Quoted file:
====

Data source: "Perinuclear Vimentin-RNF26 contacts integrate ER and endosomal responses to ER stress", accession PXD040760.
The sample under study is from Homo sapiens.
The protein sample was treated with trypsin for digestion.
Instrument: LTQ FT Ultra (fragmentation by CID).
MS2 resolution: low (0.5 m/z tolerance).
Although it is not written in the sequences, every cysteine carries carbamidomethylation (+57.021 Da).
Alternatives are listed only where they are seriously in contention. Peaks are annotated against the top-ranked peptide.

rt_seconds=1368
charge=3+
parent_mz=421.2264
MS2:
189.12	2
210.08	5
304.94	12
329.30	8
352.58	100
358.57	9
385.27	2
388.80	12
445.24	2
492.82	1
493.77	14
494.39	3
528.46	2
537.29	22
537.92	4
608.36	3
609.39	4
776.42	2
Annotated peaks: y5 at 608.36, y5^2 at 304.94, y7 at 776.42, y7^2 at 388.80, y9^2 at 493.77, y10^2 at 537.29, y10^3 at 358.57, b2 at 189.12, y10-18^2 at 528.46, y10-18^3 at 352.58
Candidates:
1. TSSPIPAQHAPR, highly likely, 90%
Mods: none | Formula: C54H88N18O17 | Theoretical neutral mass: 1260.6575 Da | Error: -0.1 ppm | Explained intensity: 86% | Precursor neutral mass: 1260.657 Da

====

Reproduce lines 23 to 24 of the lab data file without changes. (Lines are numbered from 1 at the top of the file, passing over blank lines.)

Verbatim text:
494.39	3
528.46	2